Two Reviews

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Song of Six Rivers
By Zev Levinson

Song of Six Rivers by Zev Levinson

Song of Six Rivers is a long, reflective poem in which author Zev Levinson recounts the bittersweet history of Northern California as he faces his grief over the loss of his mentor and fellow teacher Guy Kuttner, as well as that of his own father decades before.

Accompanied by haunting historic images, Levinson’s words weave through decades in California’s most serene and striking landscapes. He acknowledges what the Native American Yurok, Karuk, Hupa, Sinkyone, and Wiyot tribes have mourned, and reminisces about days with his family of writers, including Kuttner, at their Lost Coast Writers Retreat.

“We sip the wisdom of John Muir
As generations of authors write
These trees limned by his fractious voice,
These trees with crowns beyond our sight.
Sequoia sempervirens tower
Along our rocky, shifting coast.”

Naming all three species of redwoods, the poem paints the nostalgia of the magnificent forest, the serpentine rivers, the craggy coastline overlooking the vast Pacific and the people who not only live among the splendor, but also make the watersheds and the sleepy towns as special as they are. In these places, enveloped in joy, sadness, and humble reverence, Levinson is able to let go of his trauma and find peace with the path that he’s on.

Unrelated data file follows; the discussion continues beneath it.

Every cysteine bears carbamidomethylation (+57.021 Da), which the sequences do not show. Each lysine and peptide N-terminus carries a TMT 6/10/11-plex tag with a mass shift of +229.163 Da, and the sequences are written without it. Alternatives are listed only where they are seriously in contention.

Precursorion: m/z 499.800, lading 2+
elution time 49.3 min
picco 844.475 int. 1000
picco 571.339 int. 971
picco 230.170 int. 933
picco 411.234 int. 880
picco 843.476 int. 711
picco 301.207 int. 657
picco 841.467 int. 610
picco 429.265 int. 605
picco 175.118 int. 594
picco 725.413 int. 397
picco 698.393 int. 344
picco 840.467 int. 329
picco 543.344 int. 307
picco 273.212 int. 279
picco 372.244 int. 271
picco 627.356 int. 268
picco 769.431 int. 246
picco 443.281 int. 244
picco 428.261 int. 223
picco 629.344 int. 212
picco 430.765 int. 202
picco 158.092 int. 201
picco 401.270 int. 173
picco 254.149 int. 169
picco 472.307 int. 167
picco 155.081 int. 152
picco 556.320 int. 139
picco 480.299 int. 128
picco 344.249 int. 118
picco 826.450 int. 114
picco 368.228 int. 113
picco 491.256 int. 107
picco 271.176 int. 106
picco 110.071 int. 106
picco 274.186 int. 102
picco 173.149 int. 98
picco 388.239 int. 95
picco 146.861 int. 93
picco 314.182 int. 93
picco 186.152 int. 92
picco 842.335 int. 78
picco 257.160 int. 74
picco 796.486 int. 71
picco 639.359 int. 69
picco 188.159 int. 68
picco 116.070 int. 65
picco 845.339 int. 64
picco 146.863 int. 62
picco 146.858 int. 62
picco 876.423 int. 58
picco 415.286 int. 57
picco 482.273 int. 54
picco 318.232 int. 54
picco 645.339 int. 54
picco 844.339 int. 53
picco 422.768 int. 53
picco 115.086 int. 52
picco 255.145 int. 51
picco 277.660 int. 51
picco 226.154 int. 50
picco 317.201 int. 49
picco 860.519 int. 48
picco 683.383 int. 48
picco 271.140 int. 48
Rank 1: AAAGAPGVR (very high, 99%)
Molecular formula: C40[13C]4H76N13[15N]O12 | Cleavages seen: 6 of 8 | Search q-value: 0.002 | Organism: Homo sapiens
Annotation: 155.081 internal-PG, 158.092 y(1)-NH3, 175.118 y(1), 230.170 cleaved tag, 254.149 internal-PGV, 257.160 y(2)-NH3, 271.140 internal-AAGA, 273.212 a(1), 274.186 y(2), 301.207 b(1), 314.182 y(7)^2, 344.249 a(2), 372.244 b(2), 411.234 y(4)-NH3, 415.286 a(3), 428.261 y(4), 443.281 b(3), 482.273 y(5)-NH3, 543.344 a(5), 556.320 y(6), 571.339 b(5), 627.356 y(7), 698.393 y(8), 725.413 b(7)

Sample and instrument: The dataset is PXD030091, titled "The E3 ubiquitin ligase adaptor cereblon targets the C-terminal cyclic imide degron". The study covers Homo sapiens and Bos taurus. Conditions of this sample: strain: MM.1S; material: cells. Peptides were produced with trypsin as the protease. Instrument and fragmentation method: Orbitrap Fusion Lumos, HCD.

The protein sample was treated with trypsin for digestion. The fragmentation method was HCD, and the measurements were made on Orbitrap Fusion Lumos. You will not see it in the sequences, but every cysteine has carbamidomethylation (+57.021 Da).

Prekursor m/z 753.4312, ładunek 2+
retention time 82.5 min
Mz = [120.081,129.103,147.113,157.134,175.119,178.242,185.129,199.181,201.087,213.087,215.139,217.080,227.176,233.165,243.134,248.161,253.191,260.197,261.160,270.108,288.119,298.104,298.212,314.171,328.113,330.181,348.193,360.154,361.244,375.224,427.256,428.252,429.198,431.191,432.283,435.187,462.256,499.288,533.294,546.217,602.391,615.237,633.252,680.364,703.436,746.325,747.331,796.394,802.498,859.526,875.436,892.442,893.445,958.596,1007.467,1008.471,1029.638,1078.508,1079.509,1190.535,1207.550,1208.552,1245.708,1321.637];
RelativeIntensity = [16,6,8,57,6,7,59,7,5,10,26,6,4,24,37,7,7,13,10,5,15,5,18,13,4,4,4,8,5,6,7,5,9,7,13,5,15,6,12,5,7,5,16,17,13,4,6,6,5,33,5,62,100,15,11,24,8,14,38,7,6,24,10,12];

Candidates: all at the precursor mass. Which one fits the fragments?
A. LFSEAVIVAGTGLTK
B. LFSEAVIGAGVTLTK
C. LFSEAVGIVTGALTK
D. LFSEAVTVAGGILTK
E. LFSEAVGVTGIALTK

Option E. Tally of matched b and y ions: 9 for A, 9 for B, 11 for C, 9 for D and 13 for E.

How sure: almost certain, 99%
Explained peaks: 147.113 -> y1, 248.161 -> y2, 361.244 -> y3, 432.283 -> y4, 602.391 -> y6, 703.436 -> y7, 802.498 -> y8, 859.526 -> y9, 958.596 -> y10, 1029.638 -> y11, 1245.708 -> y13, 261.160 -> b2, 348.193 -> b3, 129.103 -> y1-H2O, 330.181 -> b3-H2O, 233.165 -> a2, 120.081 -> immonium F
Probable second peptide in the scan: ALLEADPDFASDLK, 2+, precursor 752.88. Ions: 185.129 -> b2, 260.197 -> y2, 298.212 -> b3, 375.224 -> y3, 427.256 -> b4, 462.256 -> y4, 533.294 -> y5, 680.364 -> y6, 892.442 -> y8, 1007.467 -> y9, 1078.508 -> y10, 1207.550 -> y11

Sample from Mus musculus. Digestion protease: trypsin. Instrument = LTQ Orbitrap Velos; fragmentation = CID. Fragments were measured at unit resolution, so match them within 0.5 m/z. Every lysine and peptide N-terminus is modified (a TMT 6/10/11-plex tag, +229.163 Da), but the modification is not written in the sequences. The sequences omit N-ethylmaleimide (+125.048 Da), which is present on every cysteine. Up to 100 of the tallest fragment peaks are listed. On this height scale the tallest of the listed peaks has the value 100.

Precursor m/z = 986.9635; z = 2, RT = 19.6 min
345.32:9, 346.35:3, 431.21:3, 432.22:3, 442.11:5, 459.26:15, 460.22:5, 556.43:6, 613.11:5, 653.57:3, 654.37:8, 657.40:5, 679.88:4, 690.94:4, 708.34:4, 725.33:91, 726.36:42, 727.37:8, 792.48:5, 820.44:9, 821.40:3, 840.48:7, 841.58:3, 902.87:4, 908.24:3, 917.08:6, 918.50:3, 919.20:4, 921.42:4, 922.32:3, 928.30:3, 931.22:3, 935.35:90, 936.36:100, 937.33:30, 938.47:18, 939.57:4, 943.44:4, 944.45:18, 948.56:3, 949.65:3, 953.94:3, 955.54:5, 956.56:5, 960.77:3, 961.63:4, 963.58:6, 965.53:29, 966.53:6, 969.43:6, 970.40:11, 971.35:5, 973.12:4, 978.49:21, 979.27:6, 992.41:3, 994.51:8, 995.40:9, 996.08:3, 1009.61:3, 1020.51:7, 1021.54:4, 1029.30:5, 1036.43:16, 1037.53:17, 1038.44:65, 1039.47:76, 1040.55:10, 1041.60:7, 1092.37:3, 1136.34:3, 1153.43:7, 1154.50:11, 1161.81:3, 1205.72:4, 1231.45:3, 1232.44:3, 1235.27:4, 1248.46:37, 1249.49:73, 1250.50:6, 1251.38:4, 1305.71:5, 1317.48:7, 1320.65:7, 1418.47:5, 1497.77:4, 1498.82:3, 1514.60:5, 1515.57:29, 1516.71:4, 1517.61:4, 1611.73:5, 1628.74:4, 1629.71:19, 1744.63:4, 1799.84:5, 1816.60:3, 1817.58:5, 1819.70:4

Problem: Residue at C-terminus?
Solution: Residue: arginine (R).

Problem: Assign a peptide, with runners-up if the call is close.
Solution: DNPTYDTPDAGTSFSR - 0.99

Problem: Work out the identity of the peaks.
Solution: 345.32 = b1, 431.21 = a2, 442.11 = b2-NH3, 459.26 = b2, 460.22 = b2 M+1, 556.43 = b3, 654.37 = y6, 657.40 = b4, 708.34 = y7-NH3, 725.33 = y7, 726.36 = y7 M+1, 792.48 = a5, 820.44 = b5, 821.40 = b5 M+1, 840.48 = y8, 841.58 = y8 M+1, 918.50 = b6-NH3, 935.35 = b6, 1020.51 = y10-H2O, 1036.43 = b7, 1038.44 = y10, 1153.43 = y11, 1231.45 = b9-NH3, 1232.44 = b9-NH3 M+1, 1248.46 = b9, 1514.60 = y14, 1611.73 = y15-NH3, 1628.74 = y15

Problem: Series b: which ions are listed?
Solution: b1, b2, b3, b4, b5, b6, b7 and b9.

This piece is a heartbreakingly beautiful tribute to two important men, but deep in the heart of it, it’s also a sorrowful love letter to redwoods country and the people who call it home.

Humboldt State University Press
Powell’s Books
2018, 89 pages.
$22 hardcover
$12 paperback

Stretch to the Sun: from a Tiny Sprout to the Tallest Tree on Earth
By Carrie A. Pearson with illustrations by Susan Swan

Stretch to the Sun: from a Tiny Sprout to the Tallest Tree on Earth By Carrie A. Pearson with illustrations by Susan Swan

Stretch to the Sun: From a Tiny Sprout to the Tallest Tree on Earth by Carrie A. Pearson is an essential read for young naturalists. It illuminates the coast redwood forest through the seasons, and tells the story of a real redwood that has grown to be the tallest tree on Earth, at 380 feet.

Pearson’s words and Susan Swan’s stylistic illustrations show the richness of the forest canopy and understory, painting a rugged and vibrant world of black bears and northern flying squirrels, spotted owls and marbled murrelets, and huckleberry bushes and ferns. The book covers a wide range of topics, from the coast redwood’s fire-resistant bark, to the logging era, to the protection of the last remaining redwood forests.

The end of the book features coast redwood facts, which expand on the narrative in the first half. This makes the book enjoyable for various ages. Most children can grasp the brief story. Older, more inquisitive youths can have many of their inevitable questions answered about the science and history of redwood forests. Even grown-ups without previous knowledge of the trees will learn the basics.

The founding of Save the Redwoods League in 1918 is included as an important moment for Sequoia sempervirens. Stretch to the Sun will hopefully inspire a new generation of scientists, conservationists, and adventurers to see the redwoods and protect them for all time.

2018, 32 pages.
$16.99, ages 5-8

Avatar for Dana Viloria

About the author

Dana Viloria joined Save the Redwoods League in 2019 as Writer/Storyteller and Editor. In addition to amplifying people’s stories in nature, she loves building community in the outdoors.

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